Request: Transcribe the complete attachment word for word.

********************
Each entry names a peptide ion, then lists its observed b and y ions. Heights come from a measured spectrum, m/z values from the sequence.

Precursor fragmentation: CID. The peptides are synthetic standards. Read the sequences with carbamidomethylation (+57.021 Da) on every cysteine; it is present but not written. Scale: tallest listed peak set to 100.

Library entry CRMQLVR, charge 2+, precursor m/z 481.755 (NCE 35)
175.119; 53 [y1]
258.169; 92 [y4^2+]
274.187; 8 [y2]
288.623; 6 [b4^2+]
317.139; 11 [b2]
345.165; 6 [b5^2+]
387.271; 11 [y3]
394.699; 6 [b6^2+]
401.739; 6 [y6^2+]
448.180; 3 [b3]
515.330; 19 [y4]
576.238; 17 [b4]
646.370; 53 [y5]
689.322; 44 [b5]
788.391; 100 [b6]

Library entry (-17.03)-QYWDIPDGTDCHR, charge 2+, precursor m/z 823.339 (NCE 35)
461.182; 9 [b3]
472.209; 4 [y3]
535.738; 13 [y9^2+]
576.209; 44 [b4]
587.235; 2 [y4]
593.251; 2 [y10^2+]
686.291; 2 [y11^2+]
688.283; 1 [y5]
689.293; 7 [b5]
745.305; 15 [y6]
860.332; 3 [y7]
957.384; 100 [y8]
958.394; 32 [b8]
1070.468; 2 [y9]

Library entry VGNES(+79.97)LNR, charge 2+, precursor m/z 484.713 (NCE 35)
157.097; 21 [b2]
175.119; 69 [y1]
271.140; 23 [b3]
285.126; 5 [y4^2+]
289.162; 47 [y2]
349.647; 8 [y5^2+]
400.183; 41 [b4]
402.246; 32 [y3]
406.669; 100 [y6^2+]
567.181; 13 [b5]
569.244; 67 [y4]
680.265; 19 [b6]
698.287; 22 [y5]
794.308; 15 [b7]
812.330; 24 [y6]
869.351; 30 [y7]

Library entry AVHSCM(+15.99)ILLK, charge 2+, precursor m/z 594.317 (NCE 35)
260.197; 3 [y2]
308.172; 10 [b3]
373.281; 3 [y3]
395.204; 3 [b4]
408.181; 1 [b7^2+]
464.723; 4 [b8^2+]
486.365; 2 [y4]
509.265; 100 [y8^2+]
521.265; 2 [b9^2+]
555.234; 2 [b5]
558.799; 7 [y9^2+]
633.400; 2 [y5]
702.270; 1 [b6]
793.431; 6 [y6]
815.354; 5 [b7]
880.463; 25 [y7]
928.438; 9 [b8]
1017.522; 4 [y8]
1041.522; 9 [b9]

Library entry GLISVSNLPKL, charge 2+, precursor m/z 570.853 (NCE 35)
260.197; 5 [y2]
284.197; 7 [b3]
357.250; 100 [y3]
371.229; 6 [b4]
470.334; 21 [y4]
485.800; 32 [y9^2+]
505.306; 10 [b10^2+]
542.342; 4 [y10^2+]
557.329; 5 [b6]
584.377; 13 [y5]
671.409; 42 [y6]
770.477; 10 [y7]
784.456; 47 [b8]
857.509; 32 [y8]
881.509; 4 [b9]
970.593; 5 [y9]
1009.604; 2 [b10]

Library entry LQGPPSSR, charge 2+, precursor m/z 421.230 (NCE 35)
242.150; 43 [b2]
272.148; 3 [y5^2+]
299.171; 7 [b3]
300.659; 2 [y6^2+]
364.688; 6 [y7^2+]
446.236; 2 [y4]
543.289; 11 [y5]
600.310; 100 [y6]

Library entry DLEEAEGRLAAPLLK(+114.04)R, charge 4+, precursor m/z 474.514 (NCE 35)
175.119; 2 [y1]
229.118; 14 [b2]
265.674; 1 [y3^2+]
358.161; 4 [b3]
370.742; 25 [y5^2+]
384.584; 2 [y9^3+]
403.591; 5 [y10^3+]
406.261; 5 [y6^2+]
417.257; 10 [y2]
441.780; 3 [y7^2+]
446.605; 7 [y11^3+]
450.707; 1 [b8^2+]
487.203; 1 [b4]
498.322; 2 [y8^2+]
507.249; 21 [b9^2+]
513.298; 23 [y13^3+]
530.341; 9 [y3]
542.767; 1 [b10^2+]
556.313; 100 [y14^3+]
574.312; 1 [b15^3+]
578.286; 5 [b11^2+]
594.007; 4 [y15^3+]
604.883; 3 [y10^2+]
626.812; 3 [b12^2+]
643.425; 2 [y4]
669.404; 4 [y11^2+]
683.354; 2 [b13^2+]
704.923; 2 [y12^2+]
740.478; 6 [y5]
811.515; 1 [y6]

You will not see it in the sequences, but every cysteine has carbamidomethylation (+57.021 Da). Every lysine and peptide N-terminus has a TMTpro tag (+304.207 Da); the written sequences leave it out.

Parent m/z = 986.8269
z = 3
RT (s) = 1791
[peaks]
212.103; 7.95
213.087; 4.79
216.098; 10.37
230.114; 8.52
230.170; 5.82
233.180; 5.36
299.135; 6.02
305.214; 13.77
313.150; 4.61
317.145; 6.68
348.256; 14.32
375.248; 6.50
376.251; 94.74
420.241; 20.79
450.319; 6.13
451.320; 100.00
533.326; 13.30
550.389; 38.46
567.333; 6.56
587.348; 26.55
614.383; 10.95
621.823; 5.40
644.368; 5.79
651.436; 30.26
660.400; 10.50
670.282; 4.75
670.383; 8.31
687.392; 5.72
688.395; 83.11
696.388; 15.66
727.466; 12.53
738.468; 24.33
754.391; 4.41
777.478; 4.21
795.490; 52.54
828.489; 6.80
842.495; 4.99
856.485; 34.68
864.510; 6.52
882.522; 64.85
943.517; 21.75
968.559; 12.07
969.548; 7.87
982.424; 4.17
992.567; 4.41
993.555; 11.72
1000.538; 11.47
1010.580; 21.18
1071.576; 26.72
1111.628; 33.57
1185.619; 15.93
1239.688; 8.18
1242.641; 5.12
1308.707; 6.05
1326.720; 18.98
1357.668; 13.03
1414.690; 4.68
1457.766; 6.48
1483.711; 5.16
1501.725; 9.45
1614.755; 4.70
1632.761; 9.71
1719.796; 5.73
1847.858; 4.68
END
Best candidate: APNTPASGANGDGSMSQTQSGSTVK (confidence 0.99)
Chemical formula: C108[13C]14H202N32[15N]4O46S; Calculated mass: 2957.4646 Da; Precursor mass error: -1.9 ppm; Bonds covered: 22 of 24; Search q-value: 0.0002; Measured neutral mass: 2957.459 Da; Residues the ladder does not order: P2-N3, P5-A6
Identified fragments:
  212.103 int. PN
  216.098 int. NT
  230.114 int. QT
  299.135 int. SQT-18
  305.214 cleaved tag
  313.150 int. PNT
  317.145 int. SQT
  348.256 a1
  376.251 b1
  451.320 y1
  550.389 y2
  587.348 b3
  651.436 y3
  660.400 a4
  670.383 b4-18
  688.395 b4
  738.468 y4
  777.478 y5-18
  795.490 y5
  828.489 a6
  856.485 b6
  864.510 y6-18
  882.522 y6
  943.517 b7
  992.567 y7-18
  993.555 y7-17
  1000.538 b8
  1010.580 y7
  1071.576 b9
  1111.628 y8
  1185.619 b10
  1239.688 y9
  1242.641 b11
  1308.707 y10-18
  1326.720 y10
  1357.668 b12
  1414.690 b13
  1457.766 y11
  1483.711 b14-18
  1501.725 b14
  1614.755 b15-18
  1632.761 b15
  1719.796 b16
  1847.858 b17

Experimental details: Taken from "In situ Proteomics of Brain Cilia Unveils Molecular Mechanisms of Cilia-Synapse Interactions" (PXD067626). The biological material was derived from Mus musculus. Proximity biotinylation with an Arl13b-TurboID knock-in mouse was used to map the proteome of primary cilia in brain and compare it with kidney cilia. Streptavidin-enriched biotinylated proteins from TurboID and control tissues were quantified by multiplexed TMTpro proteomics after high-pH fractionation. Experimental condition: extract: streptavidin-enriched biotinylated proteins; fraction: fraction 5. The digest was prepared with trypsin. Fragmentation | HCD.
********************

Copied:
Each entry names a peptide ion, then lists its observed b and y ions. Heights come from a measured spectrum, m/z values from the sequence.

Precursor fragmentation: CID. The peptides are synthetic standards. Read the sequences with carbamidomethylation (+57.021 Da) on every cysteine; it is present but not written. Scale: tallest listed peak set to 100.

Library entry CRMQLVR, charge 2+, precursor m/z 481.755 (NCE 35)
175.119; 53 [y1]
258.169; 92 [y4^2+]
274.187; 8 [y2]
288.623; 6 [b4^2+]
317.139; 11 [b2]
345.165; 6 [b5^2+]
387.271; 11 [y3]
394.699; 6 [b6^2+]
401.739; 6 [y6^2+]
448.180; 3 [b3]
515.330; 19 [y4]
576.238; 17 [b4]
646.370; 53 [y5]
689.322; 44 [b5]
788.391; 100 [b6]

Library entry (-17.03)-QYWDIPDGTDCHR, charge 2+, precursor m/z 823.339 (NCE 35)
461.182; 9 [b3]
472.209; 4 [y3]
535.738; 13 [y9^2+]
576.209; 44 [b4]
587.235; 2 [y4]
593.251; 2 [y10^2+]
686.291; 2 [y11^2+]
688.283; 1 [y5]
689.293; 7 [b5]
745.305; 15 [y6]
860.332; 3 [y7]
957.384; 100 [y8]
958.394; 32 [b8]
1070.468; 2 [y9]

Library entry VGNES(+79.97)LNR, charge 2+, precursor m/z 484.713 (NCE 35)
157.097; 21 [b2]
175.119; 69 [y1]
271.140; 23 [b3]
285.126; 5 [y4^2+]
289.162; 47 [y2]
349.647; 8 [y5^2+]
400.183; 41 [b4]
402.246; 32 [y3]
406.669; 100 [y6^2+]
567.181; 13 [b5]
569.244; 67 [y4]
680.265; 19 [b6]
698.287; 22 [y5]
794.308; 15 [b7]
812.330; 24 [y6]
869.351; 30 [y7]

Library entry AVHSCM(+15.99)ILLK, charge 2+, precursor m/z 594.317 (NCE 35)
260.197; 3 [y2]
308.172; 10 [b3]
373.281; 3 [y3]
395.204; 3 [b4]
408.181; 1 [b7^2+]
464.723; 4 [b8^2+]
486.365; 2 [y4]
509.265; 100 [y8^2+]
521.265; 2 [b9^2+]
555.234; 2 [b5]
558.799; 7 [y9^2+]
633.400; 2 [y5]
702.270; 1 [b6]
793.431; 6 [y6]
815.354; 5 [b7]
880.463; 25 [y7]
928.438; 9 [b8]
1017.522; 4 [y8]
1041.522; 9 [b9]

Library entry GLISVSNLPKL, charge 2+, precursor m/z 570.853 (NCE 35)
260.197; 5 [y2]
284.197; 7 [b3]
357.250; 100 [y3]
371.229; 6 [b4]
470.334; 21 [y4]
485.800; 32 [y9^2+]
505.306; 10 [b10^2+]
542.342; 4 [y10^2+]
557.329; 5 [b6]
584.377; 13 [y5]
671.409; 42 [y6]
770.477; 10 [y7]
784.456; 47 [b8]
857.509; 32 [y8]
881.509; 4 [b9]
970.593; 5 [y9]
1009.604; 2 [b10]

Library entry LQGPPSSR, charge 2+, precursor m/z 421.230 (NCE 35)
242.150; 43 [b2]
272.148; 3 [y5^2+]
299.171; 7 [b3]
300.659; 2 [y6^2+]
364.688; 6 [y7^2+]
446.236; 2 [y4]
543.289; 11 [y5]
600.310; 100 [y6]

Library entry DLEEAEGRLAAPLLK(+114.04)R, charge 4+, precursor m/z 474.514 (NCE 35)
175.119; 2 [y1]
229.118; 14 [b2]
265.674; 1 [y3^2+]
358.161; 4 [b3]
370.742; 25 [y5^2+]
384.584; 2 [y9^3+]
403.591; 5 [y10^3+]
406.261; 5 [y6^2+]
417.257; 10 [y2]
441.780; 3 [y7^2+]
446.605; 7 [y11^3+]
450.707; 1 [b8^2+]
487.203; 1 [b4]
498.322; 2 [y8^2+]
507.249; 21 [b9^2+]
513.298; 23 [y13^3+]
530.341; 9 [y3]
542.767; 1 [b10^2+]
556.313; 100 [y14^3+]
574.312; 1 [b15^3+]
578.286; 5 [b11^2+]
594.007; 4 [y15^3+]
604.883; 3 [y10^2+]
626.812; 3 [b12^2+]
643.425; 2 [y4]
669.404; 4 [y11^2+]
683.354; 2 [b13^2+]
704.923; 2 [y12^2+]
740.478; 6 [y5]
811.515; 1 [y6]

You will not see it in the sequences, but every cysteine has carbamidomethylation (+57.021 Da). Every lysine and peptide N-terminus has a TMTpro tag (+304.207 Da); the written sequences leave it out.

Parent m/z = 986.8269
z = 3
RT (s) = 1791
[peaks]
212.103; 7.95
213.087; 4.79
216.098; 10.37
230.114; 8.52
230.170; 5.82
233.180; 5.36
299.135; 6.02
305.214; 13.77
313.150; 4.61
317.145; 6.68
348.256; 14.32
375.248; 6.50
376.251; 94.74
420.241; 20.79
450.319; 6.13
451.320; 100.00
533.326; 13.30
550.389; 38.46
567.333; 6.56
587.348; 26.55
614.383; 10.95
621.823; 5.40
644.368; 5.79
651.436; 30.26
660.400; 10.50
670.282; 4.75
670.383; 8.31
687.392; 5.72
688.395; 83.11
696.388; 15.66
727.466; 12.53
738.468; 24.33
754.391; 4.41
777.478; 4.21
795.490; 52.54
828.489; 6.80
842.495; 4.99
856.485; 34.68
864.510; 6.52
882.522; 64.85
943.517; 21.75
968.559; 12.07
969.548; 7.87
982.424; 4.17
992.567; 4.41
993.555; 11.72
1000.538; 11.47
1010.580; 21.18
1071.576; 26.72
1111.628; 33.57
1185.619; 15.93
1239.688; 8.18
1242.641; 5.12
1308.707; 6.05
1326.720; 18.98
1357.668; 13.03
1414.690; 4.68
1457.766; 6.48
1483.711; 5.16
1501.725; 9.45
1614.755; 4.70
1632.761; 9.71
1719.796; 5.73
1847.858; 4.68
END
Best candidate: APNTPASGANGDGSMSQTQSGSTVK (confidence 0.99)
Chemical formula: C108[13C]14H202N32[15N]4O46S; Calculated mass: 2957.4646 Da; Precursor mass error: -1.9 ppm; Bonds covered: 22 of 24; Search q-value: 0.0002; Measured neutral mass: 2957.459 Da; Residues the ladder does not order: P2-N3, P5-A6
Identified fragments:
  212.103 int. PN
  216.098 int. NT
  230.114 int. QT
  299.135 int. SQT-18
  305.214 cleaved tag
  313.150 int. PNT
  317.145 int. SQT
  348.256 a1
  376.251 b1
  451.320 y1
  550.389 y2
  587.348 b3
  651.436 y3
  660.400 a4
  670.383 b4-18
  688.395 b4
  738.468 y4
  777.478 y5-18
  795.490 y5
  828.489 a6
  856.485 b6
  864.510 y6-18
  882.522 y6
  943.517 b7
  992.567 y7-18
  993.555 y7-17
  1000.538 b8
  1010.580 y7
  1071.576 b9
  1111.628 y8
  1185.619 b10
  1239.688 y9
  1242.641 b11
  1308.707 y10-18
  1326.720 y10
  1357.668 b12
  1414.690 b13
  1457.766 y11
  1483.711 b14-18
  1501.725 b14
  1614.755 b15-18
  1632.761 b15
  1719.796 b16
  1847.858 b17

Experimental details: Taken from "In situ Proteomics of Brain Cilia Unveils Molecular Mechanisms of Cilia-Synapse Interactions" (PXD067626). The biological material was derived from Mus musculus. Proximity biotinylation with an Arl13b-TurboID knock-in mouse was used to map the proteome of primary cilia in brain and compare it with kidney cilia. Streptavidin-enriched biotinylated proteins from TurboID and control tissues were quantified by multiplexed TMTpro proteomics after high-pH fractionation. Experimental condition: extract: streptavidin-enriched biotinylated proteins; fraction: fraction 5. The digest was prepared with trypsin. Fragmentation | HCD.